This Indiana College Just Opened a Secret, 400-Acre Nature Reserve System to the Public

Only Earlham College's biology students and faculty knew about the nature reserve properties. Now, the college wants to share them with the whole student body and local community.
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Published on April 12, 2023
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  • The biology department properties are now open to the public across Wayne County, Indiana, as the Earlham Nature Reserve System.
  • Students not only use the reserves for classwork, but they also maintain trails and look out for invasive species.
  • Earlham wants to get the word out to prospective students about the educational and recreational benefits of the reserve system.
  • While the properties are now open to the public, visitors must go out of their way to find these tucked-away trails.

Earlham College, a private college in Indiana, announced a decades-old secret last month: It has nurtured a 400-acre network of trails, hiking paths, forests, prairies, streams, and boardwalks across Wayne County for years.

Known as the Earlham Biology Department Properties by those who knew it existed, the Earlham Nature Reserve System (ENRS) has now been rebranded and is open to the public.

The ENRS is made up of 400 acres of properties across Wayne County, including reserves like Wildman Woods, Sedgwick’sRock Preserve, and the back campus property adjacent to the college. Earlham acquired the land through multiple alumni and charitable donations.

Courtesy of Earlham College

Associate biology professor Chris Smith told BestColleges one of the main goals is to get the word out about a resource the college hasn't historically advertised well. For prospective students, it's not just an outdoor laboratory or teaching space — it's for enjoyment, too.

"There's been a ton of effort at some of the properties to maintain and make awesome trails," Smith said. "That's one reason we want to share this a little more broadly. And our impetus to share this more broadly is part of what I think we view our college mission as."

Smith said the reserve properties have existed for decades but were the school's best-kept secret. The only people who knew about them were the biology students and faculty.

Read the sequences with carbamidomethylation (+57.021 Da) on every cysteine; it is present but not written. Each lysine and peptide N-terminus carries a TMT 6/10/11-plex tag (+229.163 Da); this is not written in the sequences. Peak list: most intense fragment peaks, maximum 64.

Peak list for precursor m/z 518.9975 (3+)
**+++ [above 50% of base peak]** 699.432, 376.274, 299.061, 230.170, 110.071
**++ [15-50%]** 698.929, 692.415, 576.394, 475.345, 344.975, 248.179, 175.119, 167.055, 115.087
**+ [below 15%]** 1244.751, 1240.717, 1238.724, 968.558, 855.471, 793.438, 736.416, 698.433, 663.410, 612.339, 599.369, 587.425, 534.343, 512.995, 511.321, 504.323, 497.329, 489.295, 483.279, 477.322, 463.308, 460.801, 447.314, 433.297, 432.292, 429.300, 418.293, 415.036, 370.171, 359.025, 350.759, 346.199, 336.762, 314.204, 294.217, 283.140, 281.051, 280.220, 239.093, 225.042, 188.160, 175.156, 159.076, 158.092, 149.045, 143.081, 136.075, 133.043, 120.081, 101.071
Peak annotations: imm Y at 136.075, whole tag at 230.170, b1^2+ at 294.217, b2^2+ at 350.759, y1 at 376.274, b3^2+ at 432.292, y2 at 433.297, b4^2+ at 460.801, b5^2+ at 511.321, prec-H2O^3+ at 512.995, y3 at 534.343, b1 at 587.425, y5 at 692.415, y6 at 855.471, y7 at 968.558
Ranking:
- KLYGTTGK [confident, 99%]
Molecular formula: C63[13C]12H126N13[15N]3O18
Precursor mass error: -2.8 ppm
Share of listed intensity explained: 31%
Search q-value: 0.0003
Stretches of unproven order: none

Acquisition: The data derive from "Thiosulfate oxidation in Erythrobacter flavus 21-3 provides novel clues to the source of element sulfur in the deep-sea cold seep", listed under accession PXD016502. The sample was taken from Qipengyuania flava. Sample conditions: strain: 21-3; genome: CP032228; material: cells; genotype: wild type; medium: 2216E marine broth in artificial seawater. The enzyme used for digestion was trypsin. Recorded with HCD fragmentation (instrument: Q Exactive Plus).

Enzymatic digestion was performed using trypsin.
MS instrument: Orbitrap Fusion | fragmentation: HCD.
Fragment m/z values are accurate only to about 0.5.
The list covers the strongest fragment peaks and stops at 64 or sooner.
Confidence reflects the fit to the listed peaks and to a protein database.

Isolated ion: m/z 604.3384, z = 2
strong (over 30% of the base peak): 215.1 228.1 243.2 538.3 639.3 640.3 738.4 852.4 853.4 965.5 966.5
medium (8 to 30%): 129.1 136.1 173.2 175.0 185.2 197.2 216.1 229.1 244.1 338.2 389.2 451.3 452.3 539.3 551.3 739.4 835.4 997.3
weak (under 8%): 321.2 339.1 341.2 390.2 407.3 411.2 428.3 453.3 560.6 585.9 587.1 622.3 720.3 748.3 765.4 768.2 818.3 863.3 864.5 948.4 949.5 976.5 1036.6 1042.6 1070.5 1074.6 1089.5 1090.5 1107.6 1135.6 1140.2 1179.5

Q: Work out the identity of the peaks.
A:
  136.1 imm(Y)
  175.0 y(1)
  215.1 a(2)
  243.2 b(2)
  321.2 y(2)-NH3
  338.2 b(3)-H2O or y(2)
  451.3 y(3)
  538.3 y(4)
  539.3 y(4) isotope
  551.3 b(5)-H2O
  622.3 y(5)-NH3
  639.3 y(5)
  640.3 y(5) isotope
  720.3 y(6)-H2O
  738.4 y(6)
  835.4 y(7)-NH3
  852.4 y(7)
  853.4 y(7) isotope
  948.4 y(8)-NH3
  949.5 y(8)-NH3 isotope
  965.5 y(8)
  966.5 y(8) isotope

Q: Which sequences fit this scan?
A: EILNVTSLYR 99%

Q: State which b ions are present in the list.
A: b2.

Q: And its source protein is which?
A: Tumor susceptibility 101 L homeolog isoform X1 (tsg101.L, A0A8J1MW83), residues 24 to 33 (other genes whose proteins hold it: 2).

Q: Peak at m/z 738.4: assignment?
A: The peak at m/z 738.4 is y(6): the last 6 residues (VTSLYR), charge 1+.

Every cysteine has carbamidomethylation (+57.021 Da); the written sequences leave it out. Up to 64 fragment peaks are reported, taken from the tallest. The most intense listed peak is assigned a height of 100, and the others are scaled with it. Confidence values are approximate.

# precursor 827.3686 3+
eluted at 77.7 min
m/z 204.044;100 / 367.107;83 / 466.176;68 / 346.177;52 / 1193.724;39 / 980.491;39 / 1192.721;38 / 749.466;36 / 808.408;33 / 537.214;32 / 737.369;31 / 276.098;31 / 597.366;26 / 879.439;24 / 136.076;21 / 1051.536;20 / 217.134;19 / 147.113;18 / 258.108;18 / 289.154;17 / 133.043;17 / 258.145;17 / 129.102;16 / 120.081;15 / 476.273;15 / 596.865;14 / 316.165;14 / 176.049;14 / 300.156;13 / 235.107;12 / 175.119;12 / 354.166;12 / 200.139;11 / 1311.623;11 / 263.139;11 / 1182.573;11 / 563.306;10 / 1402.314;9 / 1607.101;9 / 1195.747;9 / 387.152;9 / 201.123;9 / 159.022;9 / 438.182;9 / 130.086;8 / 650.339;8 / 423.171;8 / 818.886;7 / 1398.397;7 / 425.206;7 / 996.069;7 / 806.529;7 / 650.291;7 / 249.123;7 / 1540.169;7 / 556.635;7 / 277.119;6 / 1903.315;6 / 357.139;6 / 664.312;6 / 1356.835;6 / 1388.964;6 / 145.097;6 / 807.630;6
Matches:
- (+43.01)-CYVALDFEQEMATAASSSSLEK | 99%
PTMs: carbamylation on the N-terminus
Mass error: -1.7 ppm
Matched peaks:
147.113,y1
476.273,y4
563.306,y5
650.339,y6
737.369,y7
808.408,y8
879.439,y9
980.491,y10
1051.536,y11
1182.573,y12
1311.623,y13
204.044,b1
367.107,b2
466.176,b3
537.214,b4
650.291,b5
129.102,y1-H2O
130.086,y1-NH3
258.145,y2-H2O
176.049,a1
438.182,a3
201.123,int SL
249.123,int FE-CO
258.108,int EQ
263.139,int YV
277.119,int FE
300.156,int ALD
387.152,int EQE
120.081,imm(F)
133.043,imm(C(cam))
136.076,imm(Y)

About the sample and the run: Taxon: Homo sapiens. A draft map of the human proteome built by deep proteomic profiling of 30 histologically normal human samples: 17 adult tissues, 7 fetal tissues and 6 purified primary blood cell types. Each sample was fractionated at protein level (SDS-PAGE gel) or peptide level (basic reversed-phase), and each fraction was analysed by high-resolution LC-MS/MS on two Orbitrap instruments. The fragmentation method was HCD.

"Chemistry's one floor above, and they didn't know about the properties," Smith said, pointing upwards. "It was something that we used all the time for classes and even for our enjoyment, going out for a hike on the weekend."

Courtesy of Earlham College

Smith said the back campus property is the most frequented. Any class with an outdoor component utilizes the diverse land of permanent ponds, vernal (seasonal) ponds, a restored prairie, a stream, and a tree plantation.

Sedgwick's Rock and Wildman Woods help students understand the surroundings in their first-year ecological biology class. At Wildman Woods, students engage in forestry and measure the forest's history, trace fossils of European colonization, and project its future.

Smith said students don't only engage with the forest but help maintain it through a seven-week trail maintenance and invasive species removal class run by the property manager.

"They, at times, will even go out and do some minor building projects," Smith said. "There's another project we're hoping to schedule soon where we're going to try and borrow one of the sports teams, most likely baseball, because we need a lot of lumber brought in because we're redoing a staircase that goes down into sort of a steep gorge.

"And I think we need more backs," Smith said, working through a laugh. "There's no chance of getting that in on any vehicle."

Courtesy of Earlham College

Smith said since the reserve system has been opened to the public, the college is wary of excessive foraging from visitors. But it also wants to be good to the reserve system's neighbors.

"We're trying to toe the line with being extremely respectful and being good neighbors and also making it so that people can come in and enjoy these properties," he said. "It's public facing, but they're not super public facing. You still have to go the extra step and find out where they are, and find out where to park because it's not like they're on a major road with big signage."

Earlham has been getting the word out through libraries with the local environmental center and by hosting community events like a "bike and hike." Efforts are also underway to craft a greater social media presence under the Earlham Nature Reserve System's new logo, designed by 2020 graduate Anna Mullin, as part of a competition.

"I think just having that name gives anyone something to latch onto and say like: 'It's not the Earlham Biology Department Properties; it's a nature reserve.' You know what its mission is," Smith said.

"It's research, teaching, and public outreach."